Maurice Creek

Maurice Creek could return soon for Indiana, what could he bring?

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Tonight, Don Fischer, play-by-play man for Indiana basketball, said on the Indiana/Penn State pregame show that redshirt junior Maurice Creek is only a week away from returning from a right foot injury for the Hoosiers.

Creek’s career in Bloomington has been one collective injury. He’s had every season ended with an injury, with this one being the first that he’ll actually come back to the court, after suffering it in-season.

For his career, Creek, a 6-5 guard swingman who by all means was living up to the hype when he came out of Hargrave Military Academy four years ago, is averaging 9.4 points in 40 games with 25 starts. He’s made the most of his time on the court when he’s been healthy enough to be on it.

I’ll never hold injuries — on the court, anyway — against a player. Giving effort and having your body betray you or an accident put you out isn’t something a player can control most of the time. But it’s really hard to see what Creek will do when he comes back, which, if Fischer is right, will be when the Hoosiers face home games against Minnesota and Wisconsin, consecutively. So if anything, Creek helps the depth.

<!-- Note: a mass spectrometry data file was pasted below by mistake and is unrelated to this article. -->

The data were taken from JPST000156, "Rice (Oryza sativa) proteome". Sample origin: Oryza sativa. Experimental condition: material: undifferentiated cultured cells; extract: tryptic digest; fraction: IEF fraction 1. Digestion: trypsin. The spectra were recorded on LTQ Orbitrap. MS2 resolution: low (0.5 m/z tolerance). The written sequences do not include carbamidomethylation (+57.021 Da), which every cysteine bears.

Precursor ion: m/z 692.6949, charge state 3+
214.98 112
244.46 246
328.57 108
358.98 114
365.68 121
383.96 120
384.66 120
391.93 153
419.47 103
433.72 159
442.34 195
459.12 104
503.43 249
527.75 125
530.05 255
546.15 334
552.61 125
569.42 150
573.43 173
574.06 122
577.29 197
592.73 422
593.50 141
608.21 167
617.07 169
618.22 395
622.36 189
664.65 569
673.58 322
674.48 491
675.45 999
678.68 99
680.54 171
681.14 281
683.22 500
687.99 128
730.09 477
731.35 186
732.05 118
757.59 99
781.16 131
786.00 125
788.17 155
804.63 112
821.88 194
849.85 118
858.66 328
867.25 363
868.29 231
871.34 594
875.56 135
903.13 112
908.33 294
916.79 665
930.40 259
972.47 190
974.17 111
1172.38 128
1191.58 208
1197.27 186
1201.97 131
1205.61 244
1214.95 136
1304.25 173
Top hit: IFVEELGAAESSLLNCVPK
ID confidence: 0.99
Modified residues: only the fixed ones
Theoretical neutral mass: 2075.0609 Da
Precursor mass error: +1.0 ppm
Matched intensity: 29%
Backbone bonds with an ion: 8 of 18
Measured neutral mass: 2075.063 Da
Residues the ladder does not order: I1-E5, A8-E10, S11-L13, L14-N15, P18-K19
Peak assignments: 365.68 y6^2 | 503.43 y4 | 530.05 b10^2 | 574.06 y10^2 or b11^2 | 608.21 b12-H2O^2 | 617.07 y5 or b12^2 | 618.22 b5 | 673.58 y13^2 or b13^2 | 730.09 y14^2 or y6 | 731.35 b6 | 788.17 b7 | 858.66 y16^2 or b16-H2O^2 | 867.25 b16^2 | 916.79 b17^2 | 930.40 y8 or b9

But, in honor of this being the first time Creek has returned from an injury in a season, let’s look at what Creek could bring that, either Indiana needs or will want more of as they get deeper and deeper into conference play.

Scoring

As a freshman in 2009-10, Creek averaged 16.5 points through the team’s first 12 games, including 31 points against Kentucky. He averaged 8.3 points the next season before that season-ending injury. Then 3.0 points through 10 games this season. I’m going to go out on a whim and predict Creek becomes the Hoosiers fourth scoring option behind Zeller, Oladipo, Watford and Sheehey, edging out Hulls. It may take a week or two, but I could see Creek averaging 10-11 points per game especially on a team that is rife with scorers. And teams doubting his ability with so many injuries.

Experience